Cecilie Manz: Magic of Invisible Matter
Copenhagen-based designer Cecilie Manz focuses on designing for home – furniture, lamps, tableware and glass.
Designer Cecilie Manz opened her own studio in Copenhagen in 1998 after graduation from the Royal Danish Academy of Fine Arts’ School of Design. Her designs include a selection of industrial products, but experimental and sculptural one-off pieces are just as significant to her work than the industrially produced pieces – as she says, they are both fragments of an ongoing story.
Glass Is Tomorrow interviewed Manz on her work on glass and attending a Glass Is Tomorrow workshop in Nuutajärvi, Finland, in 2011.
Glass is Tomorrow: From where does your affinity for glass derive? Why is this medium different from others?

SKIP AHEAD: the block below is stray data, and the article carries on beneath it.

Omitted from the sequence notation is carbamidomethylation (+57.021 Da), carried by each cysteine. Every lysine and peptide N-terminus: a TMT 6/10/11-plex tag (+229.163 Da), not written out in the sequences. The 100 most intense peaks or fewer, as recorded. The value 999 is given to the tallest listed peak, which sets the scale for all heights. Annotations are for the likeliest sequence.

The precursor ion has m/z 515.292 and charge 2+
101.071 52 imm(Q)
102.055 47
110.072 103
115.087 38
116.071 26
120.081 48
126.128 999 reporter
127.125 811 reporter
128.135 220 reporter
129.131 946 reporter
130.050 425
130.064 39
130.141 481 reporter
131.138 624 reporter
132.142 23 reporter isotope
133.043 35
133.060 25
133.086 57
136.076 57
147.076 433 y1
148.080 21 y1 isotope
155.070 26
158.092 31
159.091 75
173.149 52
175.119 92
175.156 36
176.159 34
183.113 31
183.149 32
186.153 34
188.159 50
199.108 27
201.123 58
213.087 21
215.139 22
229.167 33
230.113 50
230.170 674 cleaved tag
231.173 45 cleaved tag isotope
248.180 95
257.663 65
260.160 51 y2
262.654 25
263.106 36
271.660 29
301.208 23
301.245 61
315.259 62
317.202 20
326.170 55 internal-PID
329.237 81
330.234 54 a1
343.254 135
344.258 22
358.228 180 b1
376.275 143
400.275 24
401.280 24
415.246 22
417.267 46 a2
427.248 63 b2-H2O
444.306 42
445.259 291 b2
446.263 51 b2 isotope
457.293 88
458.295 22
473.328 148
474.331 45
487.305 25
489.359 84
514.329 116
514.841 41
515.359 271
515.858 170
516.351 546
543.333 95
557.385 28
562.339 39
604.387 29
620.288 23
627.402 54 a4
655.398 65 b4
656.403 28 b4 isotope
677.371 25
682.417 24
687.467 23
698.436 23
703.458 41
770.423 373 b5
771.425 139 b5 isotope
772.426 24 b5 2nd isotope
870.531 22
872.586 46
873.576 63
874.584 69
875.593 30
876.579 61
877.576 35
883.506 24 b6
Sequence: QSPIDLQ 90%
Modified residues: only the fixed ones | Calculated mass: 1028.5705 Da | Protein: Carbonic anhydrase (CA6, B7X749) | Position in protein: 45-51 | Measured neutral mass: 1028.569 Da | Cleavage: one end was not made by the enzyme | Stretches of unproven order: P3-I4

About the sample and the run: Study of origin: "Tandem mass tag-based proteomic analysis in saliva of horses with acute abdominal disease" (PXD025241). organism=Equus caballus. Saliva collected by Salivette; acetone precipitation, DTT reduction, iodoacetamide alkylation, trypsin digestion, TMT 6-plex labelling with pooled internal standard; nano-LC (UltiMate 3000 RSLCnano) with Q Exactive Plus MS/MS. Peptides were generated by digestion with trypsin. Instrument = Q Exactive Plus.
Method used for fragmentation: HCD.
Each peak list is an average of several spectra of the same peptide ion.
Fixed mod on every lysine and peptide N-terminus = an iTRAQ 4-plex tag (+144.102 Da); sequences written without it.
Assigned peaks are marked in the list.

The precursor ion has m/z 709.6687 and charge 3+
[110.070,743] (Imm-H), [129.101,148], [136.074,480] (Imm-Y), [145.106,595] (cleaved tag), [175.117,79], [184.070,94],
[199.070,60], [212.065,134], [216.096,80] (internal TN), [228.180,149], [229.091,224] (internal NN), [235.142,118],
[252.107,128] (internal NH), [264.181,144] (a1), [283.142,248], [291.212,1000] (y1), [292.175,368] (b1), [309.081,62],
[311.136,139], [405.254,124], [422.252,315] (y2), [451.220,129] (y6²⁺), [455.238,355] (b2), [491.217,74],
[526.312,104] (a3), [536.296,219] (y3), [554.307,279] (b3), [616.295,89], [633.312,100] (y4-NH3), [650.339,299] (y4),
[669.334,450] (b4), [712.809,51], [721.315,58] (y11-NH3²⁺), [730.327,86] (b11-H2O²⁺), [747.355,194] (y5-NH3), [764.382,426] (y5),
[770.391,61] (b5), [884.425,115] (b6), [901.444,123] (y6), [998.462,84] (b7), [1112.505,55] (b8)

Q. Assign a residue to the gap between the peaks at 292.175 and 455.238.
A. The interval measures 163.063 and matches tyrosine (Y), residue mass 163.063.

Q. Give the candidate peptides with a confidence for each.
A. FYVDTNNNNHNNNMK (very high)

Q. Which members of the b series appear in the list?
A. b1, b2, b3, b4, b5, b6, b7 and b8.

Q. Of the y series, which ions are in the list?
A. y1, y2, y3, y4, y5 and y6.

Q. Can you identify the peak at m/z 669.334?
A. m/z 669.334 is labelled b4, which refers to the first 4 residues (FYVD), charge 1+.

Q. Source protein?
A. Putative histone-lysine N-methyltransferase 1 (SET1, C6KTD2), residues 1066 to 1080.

Cecilie Manz: Glass is clear! That must be the key point: designing in an invisible material creates a kind of magic.
How would you describe the process of developing and blowing glass-based designs?
CM: The actual design process isn’t all that different – there are always technical restrictions and limitations – but where glass differs is that the last steps of production are essential: either it looks great or is completely hopeless.
What was your experience working with Glass is Tomorrow?
CM: I enjoyed participation in Glass is Tomorrow. For me, such projects are crucial in preserving, developing and keeping craftsmanship alive. •
Glass Is Tomorrow is a European network, which aims at establishing more fluid exchange of knowledge and competencies between glass and design professionals in the north, south, east and west of Europe. Glass Is Tomorrow is initiated and organized by Brussels-based creative agency Pro Materia, which also publishes TLmagazine with Paris-based publishing house Bookstorming.